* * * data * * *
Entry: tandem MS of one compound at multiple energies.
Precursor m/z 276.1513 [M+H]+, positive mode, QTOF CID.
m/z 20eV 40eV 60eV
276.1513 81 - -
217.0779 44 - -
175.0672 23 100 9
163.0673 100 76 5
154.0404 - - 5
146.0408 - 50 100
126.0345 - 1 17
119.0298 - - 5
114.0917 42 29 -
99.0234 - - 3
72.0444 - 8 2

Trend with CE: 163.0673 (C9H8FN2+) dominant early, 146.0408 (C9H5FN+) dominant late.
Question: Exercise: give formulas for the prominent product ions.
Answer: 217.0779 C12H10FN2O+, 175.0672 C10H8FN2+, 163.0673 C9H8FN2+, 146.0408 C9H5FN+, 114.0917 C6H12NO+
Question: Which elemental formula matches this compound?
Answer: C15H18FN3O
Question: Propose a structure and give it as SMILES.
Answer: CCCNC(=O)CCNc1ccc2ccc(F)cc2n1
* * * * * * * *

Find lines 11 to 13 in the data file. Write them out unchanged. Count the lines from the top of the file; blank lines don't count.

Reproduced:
119.0298 - - 5
114.0917 42 29 -
99.0234 - - 3